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Ivar

Common rail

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Hi!

 

I have a question of how to connect several power units to my tracks.

 

I have 4, 24V 15A regulated power supplies, that will power 4 different parts of track. Could I just isolate 1 track (positive) and use the other as a common rail, or will this make a short.

On my DCC, H0 rr I have done this (4 boosters), and it goes fine, but wonder if the regulated power unit will do the same.

 

The power packs will be placed on 2 different places.

I have used two tool boxes with 2, 24V, 1, 5V and 1, 12V regulated power units. I use trailer contacts for connecting them to the rr (see the end of the box).

 

Ivar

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It depends mostly on the construction of the power supplies.

 

If the Norwegian mains principle is anything like the Danish (and it looks like it is), you have a ground/earth wire (the yellow/green) in the mains cable. This means that you must ensure that the DC outputs are floating and isolated from the mains or you risk ground loops which can carry substantial currents. With the supplies disconnected from mains, measure the resistance from each DC output terminal to each of mains input terminals. There must be no short circuit anywhere.

 

Assuming the outputs are floating, you can safely tie one track together on all four supplies. When a train passes the boundary between power domains, you will have a short on the second track, and now the construction of the power supply will be the deciding factor for what happens.

 

Imagine a two-truck diesel with power pickup on both trucks / all wheels. What happens when:

  • One truck is spanning two power domains ...
  • The engine has one truck in each domain ...

In particular, consider the above if the voltages in the two domains are not exactly matched. Your engine will act as a short, and you can have up to 15A passing through the internal wiring.

 

I have two regulated 24V DC supplies that may be coupled in parallel just like that. When they power up, they argue about the world for a bit, and then they agree on the output voltage and settle down, providing twice the current. They are designed for it.

I have other regulated supplies where this is not possible. They are designed to assume they are alone in the world.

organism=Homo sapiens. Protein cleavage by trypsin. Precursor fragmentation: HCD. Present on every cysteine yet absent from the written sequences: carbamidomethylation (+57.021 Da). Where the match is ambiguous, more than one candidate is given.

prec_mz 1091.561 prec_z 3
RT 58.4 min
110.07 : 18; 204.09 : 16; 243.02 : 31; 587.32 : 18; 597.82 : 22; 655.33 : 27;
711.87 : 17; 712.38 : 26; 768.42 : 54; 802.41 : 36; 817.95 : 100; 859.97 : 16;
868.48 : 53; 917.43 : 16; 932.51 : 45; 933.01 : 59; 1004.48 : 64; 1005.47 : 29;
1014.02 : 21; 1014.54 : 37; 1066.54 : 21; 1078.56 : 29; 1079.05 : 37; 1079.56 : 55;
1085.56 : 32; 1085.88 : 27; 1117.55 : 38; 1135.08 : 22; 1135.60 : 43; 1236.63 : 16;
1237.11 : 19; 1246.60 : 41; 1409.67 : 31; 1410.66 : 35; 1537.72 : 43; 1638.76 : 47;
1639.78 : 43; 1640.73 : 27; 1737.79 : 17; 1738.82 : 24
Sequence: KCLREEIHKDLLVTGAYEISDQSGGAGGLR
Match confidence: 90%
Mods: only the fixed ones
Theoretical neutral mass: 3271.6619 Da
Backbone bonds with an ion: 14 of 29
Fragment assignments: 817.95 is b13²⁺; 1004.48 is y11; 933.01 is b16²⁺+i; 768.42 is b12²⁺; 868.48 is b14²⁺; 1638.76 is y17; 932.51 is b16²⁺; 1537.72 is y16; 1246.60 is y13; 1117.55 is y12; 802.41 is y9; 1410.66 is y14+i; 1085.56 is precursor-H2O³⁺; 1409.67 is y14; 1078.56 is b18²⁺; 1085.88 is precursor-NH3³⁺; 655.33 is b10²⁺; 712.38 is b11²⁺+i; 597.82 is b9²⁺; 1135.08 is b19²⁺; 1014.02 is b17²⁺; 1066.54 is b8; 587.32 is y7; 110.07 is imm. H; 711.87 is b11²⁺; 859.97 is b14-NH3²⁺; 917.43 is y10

So basically the answer to your question is that it's a matter of design. I would at least make sure that my rolling stock could cope with whatever happens when passing domain borders. Ohm's law applies here. I'm not sure what I would do. Other people here may be more experienced with practical MR use - I'm just an electrics/electronics guy.

 

Jens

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Thanks for the answer. Youre right, the Norwegian and Danish system are the same.

I will check as you say, and if they float, I will try, and see what happend.

 

On my HO DCC system I have 4 booster, all 5 amp and 14V. 2 of the boosters are regulated power without a transformer. The other 2 has a transformer each.

Goes without a flaw. Can park over the isolated track with one truck on each side, nothing happen.

No short or smoke. When driving over you cant see anything one the engines. They glide trough.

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The outputs are floating.

First, I have got me a device that cut the power line if there are any leak to ground, that all my power packs will use.

To overcome the other problem, I have find som 45mm plastic track that looks ok. I wil put 3 lenght of those, every place I have where the power packs meet.

That will isolate the powerpacks to the one power district it power and with no way to short them.

The plastic track will be longer than my longest engines, the RDC. Cant get any short then.

I have a system called Train UPS, with 24V in the track and batteries in the engines.

They got charged as soon as they stopped, and when run, they will use either track power or battery power.

Works fine, never had any problem with dirty track. I have a parking track for engines, where they got charged.

 

Ivar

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I say that the Danish and Norwegian powerline system are the same. Thats not true.

Norway are one of very few countries that not have a earth (ground) line in from the power station. In Norway all ground connection are local. The ground are tied to a big copper wire in my house concrete floor, in the basement. All buildings in Norway have a ground that come from the earth around or in the buildings ground floor. Old buildings have a big copper pole driven down in the geound, and get electrical ground from there.

 

Ivar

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